Alan Watts: Consciousness and Matter Entwined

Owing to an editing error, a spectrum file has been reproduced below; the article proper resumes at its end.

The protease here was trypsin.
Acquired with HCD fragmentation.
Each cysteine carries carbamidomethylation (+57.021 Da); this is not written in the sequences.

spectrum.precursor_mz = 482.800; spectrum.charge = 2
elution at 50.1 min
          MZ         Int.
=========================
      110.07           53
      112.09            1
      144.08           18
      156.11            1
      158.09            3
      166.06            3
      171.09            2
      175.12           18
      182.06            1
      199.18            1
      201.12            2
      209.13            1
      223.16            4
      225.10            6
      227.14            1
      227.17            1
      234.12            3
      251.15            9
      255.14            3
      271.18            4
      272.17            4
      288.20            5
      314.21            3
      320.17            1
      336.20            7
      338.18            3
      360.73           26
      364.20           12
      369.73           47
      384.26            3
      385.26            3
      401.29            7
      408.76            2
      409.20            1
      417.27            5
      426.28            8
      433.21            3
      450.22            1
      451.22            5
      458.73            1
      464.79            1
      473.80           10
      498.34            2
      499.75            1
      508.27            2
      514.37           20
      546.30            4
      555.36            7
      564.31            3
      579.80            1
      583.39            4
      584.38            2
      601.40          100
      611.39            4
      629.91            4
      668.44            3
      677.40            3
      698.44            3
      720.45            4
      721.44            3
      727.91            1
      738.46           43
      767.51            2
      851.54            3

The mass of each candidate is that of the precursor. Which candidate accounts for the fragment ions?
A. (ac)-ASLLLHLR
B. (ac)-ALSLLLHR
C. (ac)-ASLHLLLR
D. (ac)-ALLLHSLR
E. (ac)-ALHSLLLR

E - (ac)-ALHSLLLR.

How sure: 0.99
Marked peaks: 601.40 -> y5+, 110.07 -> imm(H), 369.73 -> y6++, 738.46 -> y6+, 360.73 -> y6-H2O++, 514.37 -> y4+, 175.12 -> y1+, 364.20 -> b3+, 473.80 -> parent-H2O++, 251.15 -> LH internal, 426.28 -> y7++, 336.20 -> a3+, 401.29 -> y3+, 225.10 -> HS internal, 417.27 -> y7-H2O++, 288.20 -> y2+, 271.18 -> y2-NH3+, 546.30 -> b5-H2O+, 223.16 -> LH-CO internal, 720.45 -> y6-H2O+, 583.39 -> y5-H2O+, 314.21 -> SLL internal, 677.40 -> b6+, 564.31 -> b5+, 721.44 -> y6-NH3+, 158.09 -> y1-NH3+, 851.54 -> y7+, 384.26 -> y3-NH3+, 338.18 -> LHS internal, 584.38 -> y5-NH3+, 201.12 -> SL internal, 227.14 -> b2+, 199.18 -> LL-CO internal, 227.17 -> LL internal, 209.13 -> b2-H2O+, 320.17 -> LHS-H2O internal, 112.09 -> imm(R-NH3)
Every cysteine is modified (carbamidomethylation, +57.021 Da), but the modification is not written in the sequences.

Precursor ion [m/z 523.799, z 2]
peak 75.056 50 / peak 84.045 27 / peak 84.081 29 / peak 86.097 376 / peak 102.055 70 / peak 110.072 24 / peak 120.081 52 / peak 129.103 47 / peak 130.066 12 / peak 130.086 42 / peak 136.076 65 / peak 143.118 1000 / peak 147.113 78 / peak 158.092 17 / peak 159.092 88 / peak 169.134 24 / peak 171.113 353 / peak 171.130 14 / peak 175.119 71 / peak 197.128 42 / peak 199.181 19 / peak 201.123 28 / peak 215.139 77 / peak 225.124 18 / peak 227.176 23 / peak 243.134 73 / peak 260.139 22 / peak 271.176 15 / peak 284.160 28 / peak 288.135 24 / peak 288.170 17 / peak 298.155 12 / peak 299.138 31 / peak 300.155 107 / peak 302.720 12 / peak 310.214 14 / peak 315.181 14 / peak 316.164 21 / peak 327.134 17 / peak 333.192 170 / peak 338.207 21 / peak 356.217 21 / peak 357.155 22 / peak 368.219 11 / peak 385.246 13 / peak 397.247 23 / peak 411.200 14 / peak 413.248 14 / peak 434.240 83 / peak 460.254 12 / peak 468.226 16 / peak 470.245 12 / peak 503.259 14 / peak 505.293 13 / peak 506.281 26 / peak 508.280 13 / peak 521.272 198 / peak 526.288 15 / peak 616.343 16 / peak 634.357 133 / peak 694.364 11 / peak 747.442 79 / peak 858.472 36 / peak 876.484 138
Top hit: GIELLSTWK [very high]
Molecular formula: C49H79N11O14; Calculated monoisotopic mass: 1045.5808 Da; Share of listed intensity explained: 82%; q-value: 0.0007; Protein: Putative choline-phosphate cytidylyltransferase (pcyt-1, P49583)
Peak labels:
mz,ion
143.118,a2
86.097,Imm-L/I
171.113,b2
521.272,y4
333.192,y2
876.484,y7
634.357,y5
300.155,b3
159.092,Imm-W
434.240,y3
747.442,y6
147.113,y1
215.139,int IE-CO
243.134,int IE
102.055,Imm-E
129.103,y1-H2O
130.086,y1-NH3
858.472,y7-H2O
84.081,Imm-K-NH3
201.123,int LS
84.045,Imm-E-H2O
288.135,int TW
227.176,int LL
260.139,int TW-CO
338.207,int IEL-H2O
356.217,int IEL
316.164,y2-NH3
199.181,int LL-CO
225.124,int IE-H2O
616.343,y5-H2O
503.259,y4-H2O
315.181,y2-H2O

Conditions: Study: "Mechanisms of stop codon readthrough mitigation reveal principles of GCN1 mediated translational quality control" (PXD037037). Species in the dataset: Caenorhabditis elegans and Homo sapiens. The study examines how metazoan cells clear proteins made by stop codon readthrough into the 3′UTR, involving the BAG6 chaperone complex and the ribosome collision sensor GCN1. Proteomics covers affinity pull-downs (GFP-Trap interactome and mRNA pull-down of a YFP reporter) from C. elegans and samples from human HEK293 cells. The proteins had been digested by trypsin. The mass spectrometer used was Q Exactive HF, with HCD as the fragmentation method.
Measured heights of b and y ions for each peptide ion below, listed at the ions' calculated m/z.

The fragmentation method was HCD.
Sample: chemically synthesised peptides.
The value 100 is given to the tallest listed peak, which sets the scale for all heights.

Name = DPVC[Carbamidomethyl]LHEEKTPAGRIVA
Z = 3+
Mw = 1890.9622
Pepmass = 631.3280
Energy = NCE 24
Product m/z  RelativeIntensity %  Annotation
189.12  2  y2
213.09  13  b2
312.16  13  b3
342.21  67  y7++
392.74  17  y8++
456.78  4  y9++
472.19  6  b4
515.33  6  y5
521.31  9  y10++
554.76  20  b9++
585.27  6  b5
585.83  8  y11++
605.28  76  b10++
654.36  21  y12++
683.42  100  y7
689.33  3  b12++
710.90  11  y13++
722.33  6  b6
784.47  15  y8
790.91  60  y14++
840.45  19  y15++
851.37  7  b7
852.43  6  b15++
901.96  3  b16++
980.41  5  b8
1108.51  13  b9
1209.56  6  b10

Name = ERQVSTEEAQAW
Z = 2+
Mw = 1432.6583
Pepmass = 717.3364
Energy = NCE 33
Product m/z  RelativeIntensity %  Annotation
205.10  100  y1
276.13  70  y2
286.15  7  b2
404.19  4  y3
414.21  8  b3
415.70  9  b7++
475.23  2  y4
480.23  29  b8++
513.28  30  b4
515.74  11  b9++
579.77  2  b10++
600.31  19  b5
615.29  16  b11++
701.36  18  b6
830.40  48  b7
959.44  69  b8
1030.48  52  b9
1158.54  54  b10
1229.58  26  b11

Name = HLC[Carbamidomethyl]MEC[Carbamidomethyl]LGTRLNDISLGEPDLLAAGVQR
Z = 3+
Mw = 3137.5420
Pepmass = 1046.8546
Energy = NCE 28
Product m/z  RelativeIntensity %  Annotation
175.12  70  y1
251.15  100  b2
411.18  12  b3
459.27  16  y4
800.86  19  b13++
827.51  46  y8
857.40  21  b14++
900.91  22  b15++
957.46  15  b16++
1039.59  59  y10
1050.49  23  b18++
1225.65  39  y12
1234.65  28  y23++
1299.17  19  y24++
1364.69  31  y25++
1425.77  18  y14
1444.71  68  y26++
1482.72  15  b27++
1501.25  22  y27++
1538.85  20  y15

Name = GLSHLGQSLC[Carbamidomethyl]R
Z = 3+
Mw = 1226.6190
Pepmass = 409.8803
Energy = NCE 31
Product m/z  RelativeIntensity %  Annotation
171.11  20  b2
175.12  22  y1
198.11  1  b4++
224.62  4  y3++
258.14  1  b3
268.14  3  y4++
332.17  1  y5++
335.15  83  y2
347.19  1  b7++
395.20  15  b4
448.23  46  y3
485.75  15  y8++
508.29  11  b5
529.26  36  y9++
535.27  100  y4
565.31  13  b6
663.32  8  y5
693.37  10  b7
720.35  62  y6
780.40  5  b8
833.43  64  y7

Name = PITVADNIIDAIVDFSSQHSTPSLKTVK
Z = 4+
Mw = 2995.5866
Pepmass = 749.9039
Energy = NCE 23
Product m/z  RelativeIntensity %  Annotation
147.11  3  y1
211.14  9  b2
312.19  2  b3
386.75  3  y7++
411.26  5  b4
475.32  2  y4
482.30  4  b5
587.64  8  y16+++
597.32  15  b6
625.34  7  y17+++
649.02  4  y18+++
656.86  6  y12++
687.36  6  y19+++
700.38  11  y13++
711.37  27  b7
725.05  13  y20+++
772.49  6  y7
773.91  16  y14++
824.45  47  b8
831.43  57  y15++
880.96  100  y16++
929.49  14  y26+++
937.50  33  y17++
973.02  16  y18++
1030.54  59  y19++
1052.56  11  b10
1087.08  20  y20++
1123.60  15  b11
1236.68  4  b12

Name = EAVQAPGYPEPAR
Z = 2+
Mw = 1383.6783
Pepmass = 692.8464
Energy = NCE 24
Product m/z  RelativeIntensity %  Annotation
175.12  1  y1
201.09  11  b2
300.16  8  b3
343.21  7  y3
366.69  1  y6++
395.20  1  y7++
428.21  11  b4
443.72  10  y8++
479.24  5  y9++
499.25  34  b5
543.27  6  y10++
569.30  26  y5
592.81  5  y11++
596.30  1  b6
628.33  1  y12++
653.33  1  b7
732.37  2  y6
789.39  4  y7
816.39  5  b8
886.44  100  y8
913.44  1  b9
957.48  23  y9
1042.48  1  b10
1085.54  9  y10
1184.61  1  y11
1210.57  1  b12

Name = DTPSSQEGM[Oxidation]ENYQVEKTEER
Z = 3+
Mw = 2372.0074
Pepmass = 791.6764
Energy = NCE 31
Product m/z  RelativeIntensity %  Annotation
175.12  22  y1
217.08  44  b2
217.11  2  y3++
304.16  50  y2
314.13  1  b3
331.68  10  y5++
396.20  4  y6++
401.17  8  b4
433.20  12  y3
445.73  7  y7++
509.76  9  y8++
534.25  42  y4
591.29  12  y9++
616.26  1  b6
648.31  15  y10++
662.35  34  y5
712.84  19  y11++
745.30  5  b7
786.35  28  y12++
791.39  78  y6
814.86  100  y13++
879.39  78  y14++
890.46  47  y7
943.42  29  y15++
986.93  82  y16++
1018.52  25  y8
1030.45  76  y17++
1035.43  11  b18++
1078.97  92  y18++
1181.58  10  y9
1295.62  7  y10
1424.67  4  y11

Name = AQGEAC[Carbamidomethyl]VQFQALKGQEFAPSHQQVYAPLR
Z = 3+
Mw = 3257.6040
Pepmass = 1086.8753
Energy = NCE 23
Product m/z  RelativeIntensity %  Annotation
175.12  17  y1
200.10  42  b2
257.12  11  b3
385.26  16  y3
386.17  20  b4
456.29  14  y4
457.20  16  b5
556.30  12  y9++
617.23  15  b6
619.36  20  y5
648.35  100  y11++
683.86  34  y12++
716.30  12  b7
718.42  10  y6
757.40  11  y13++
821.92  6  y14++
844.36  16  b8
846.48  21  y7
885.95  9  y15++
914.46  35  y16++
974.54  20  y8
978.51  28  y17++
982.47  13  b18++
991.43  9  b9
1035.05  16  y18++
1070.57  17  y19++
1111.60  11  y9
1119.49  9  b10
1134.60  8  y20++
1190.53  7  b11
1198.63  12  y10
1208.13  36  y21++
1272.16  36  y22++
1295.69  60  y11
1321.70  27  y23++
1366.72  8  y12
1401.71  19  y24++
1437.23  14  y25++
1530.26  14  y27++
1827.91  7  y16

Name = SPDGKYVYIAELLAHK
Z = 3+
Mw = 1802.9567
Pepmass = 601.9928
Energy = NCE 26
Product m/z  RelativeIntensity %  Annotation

The following video is part of a lecture by Alan Watts. He is discussing and describing the interconnectedness between mind and matter. Of course, different people who hear this lecture, will comprehend its meaning through their current level of understanding, My view is that Alan Watts is acknowledging the existence of a material world standing in opposition to the mind that perceives it – but that this material world is unknown to humanity, if humanity does not possess a mind that can perceive it. Furthermore, mind is not ‘separate’ from the world of matter, but is an integral part of it. This is an evolutionary view of existence (despite its apparent ‘transcendent’ nature), which logically suggests that mind emerges from matter (as a function of the physical brain), although Alan Watts only implies this and does not openly state it. Listen carefully and you will see that this lecture is not only inaccordance with modern science, but is also the description of existence and perception described by the Buddha (particularly found within Early Buddhism), where the Buddha posits a physical world that stands in contrast to the human mind that perceives it – and defines human suffering as being the product of a ‘faulty’ internalised view of this material world. The Buddha rejects any and all attachment (formed in the mind) to this external world (experienced through the senses), and expands upon this position by stating that the idealism expressed as theistic religion is also non-existant (as in the Buddha’s time – as in today – theistic religion is often presented as an ‘answer’ to the suffering of the world). The Buddha states this with certainty because he says that he followed all the meditative paths to their complete end – and discovered that there was no ‘atma’ or Brahmanic ‘soul’ lurking somewhere in the deepest recesses of the mind. When abiding in an enlightened state of mind, karma nolonger exists, rebirth nolonger exists, and a divine (and ‘unseen’) world nolonger exists. The physical body and all social and cultural expressions are also changing, and nothing is impermanent. Assuming things are unchanging is one of the major roots of human suffering for the Buddha. Even the physical world – which the Buddha describes as developing through dependent origination – and which may appear stable for thousands of years, still changes over-time, sometimes tremendously in times of natural calamities. Religion – for the Buddha – is an imagination about something that does not exist in reality. What Alan Watts suggests is that we are left looking at the physical world and the mind that perceives it. The question then becomes not one of realising a divine entity that stands in opposition to matter – but is in fact the ability to ‘see through’ the apparent ‘subject-object’ dichotomy, and rediscover the unity of mind and matter. Alan Watts talks about ‘stilling’ the mind to give the perceiver a break from the mind’s continuous clutter of obscuring thought and feeling. When the mind is ‘still’ its ‘oneness’ with the material universe is clearly reflected. Alan Watts, I suspect, is mixing Western notions of Japanese Zen with modern, Western concepts of science, and he does this very well, but the point he is missing is that from the perspective of Chinese Ch’an, there is a stage of development he does not know about and therefore is missing in his analysis. This reflects two things; 1) the limitation of Japanese Zen, 2) the Western lack of knowledge of Chinese Ch’an. The stage Alan Watts is missing is that both ‘thought’ and ‘stillness’ has an origin in the mind which must be ‘penetrated’ [through hua tou enquiry) for the empty mind ground to be fully realised. It is not simply the case – as Alan Watts suggests – that the mind transitions from ‘movement’ to ‘stillness’. This very much has the ring about it of the distorted ‘Zen’ taught by such people as DT Suzuki both before and after WWII.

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